A Taiwan-based women rights organisation has called on Japan to issue a sincere apology on international ‘comfort women’ day.
By: Roshni Kapur
During international ‘comfort women’ day that falls on 14 August, a Taiwan-based women rights group called on Japan to show more remorse to the women who were coerced into sexual slavery by the Japanese Imperial Army during World War II.
The Taipei Women’s Rescue Foundation, which helps Taiwanese “comfort women,” led a protest outside the Taipei Office of Japan’s Interchange Association earlier on Monday to seek a formal apology from the Japanese government and to present a petition to the association’s officials.
Japan first issued a formal apology to the women in 1993 which the foundation has discredited as insincere and says that Japan needs to express further remorse for its actions.
The rally was part of a global action to seek justice for ‘comfort women’. “We are demanding that Japan’s Prime Minister Shinzo Abe issue an official apology to these women in Taiwan,” Kang Shu-hua, executive director of the Taipei Women’s Rescue Foundation was quoted in an online article on Focus Taiwan.
“The apology should be accompanied by specific legal actions,” she added.
“We are asking for legal compensation and for the Japanese government to admit its mistakes and use that money as compensation for the suffering of these women.”
A bilateral deal was reached between Japan and South Korea last year to settle the “comfort women” issue- the first such deal since 1965. Japan had apologised for its crimes against wartime ‘comfort women’ and agreed to compensate the victims with US$8.3m for forcing women to work in Japanese brothels during World War II
The money goes to a foundation set up by the South Korean government for women who were forced to work as sex slaves during the war. The issue has been a key cause of tension between the two countries where South Korea has pushed for stronger apologies and compensation from its neighbour. The deal is expected to go a long way that will normalise ties between the two countries.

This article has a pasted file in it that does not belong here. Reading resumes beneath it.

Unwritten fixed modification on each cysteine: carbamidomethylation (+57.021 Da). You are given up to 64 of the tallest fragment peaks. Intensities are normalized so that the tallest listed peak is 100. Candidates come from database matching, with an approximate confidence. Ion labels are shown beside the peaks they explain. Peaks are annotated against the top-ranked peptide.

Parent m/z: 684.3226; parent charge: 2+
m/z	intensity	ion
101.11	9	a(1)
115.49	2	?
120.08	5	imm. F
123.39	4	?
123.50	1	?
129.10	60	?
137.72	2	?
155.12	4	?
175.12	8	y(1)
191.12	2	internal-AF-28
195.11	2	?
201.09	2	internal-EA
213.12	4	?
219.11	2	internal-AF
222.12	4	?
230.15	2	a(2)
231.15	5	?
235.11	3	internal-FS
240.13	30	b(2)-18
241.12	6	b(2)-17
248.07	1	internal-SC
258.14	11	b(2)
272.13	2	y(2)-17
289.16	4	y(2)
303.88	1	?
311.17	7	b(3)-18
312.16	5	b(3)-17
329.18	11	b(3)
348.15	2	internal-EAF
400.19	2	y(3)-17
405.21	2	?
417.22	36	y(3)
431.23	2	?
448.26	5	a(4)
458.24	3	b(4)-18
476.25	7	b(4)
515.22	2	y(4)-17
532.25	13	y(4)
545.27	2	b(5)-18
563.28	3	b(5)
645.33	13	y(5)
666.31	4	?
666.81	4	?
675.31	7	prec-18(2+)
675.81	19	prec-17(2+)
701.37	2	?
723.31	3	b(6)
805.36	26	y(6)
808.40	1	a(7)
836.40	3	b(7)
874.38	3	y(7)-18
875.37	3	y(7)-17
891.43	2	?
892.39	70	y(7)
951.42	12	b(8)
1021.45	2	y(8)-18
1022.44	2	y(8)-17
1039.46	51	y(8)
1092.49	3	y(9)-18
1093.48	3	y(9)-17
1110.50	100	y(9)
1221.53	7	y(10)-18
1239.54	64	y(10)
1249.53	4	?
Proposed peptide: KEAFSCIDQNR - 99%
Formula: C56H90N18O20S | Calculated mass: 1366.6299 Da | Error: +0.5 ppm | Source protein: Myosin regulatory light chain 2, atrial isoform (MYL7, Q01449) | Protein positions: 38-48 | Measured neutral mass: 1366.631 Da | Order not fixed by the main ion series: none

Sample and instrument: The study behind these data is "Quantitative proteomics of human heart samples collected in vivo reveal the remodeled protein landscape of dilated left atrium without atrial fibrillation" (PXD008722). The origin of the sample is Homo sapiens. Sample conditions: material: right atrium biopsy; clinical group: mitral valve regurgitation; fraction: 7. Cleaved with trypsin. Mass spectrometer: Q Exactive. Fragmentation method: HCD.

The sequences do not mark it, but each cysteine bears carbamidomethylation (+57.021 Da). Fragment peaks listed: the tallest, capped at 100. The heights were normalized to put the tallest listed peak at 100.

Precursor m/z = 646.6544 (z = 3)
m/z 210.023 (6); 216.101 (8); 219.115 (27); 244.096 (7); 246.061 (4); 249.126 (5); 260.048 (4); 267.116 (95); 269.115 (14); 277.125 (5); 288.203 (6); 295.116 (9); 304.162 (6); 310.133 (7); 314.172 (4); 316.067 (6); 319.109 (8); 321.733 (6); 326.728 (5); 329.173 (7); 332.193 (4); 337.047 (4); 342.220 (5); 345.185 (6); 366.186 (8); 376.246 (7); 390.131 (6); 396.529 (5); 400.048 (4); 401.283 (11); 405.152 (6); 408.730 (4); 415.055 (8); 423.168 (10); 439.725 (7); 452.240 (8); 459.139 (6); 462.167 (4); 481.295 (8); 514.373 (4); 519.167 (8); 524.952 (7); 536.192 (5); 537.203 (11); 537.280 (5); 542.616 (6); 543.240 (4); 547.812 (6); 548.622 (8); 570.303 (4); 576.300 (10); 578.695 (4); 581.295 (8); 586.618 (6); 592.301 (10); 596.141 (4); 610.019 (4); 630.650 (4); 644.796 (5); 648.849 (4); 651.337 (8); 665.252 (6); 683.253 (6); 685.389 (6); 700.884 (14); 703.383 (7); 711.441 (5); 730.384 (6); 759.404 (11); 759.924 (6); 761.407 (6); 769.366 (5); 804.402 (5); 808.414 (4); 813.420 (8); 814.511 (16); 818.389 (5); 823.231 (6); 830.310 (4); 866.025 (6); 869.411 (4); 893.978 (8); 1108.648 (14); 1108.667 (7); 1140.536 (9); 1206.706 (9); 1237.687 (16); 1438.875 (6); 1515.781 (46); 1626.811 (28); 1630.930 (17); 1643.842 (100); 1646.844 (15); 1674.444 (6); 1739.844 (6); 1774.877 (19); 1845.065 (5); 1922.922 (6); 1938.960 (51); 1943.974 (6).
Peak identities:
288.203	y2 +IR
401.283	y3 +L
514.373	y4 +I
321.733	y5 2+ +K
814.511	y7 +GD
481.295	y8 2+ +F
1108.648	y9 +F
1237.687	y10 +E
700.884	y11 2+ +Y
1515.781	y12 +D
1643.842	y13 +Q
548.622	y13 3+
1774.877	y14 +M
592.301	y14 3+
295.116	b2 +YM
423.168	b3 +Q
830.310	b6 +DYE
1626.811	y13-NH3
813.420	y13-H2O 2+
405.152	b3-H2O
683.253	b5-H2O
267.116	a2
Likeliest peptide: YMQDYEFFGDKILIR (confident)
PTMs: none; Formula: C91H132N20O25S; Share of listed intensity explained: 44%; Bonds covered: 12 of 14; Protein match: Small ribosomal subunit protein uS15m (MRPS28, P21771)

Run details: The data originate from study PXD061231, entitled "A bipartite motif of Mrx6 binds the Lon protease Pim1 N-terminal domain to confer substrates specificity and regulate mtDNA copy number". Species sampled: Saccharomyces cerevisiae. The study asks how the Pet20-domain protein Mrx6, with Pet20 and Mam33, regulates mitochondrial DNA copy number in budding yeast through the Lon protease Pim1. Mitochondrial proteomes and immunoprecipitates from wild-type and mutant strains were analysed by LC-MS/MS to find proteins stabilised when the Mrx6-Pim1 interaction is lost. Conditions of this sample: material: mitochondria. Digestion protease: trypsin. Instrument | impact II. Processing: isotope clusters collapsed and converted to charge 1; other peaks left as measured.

Fumio Kishida, the Japanese foreign minister, said the compensation was a project to restore the “dignity” of the women- a position some former “comfort women” criticised.
There are differing accounts on why it has taken so long for Japan to address the ‘comfort women’ issue. Japan had long maintained that its compensation of US$800 million to South Korea in 1965 settled the issue which South Korea denies.
Approximately 200,000 women served as sex slaves by the Japanese Imperial Military in the occupied territories during the Second World War. While most of the sex slaves came from Korea, others were from China, Taiwan, the Philippines and Indonesia.
The BBC noted that “the dozens of surviving women have asked for a formal apology specifically addressed to themselves and direct compensation. They say past expressions of regret have been only halfway and insincere.”
The decision to commemorate international ‘comfort women’ day was made by the 11th Asian Solidarity Conference for the Resolution of the Japanese Military Sexual Slavery. On 14 August 1991, the late Kim Hak-sun, a South Korean survivor, spoke for the first time in public about the brutality and violence she experienced as a ‘comfort woman’. Earlier this year, former “comfort woman” Cheng-Chen Tao passed away at the age of 93, leaving behind three Taiwanese “comfort women” survivors.
South Korean president Park Geun-hye said on Monday that nine survivors had died this year alone. “I hope the mental pains of the elderly comfort women will be eased,” she said after the deal was formally announced.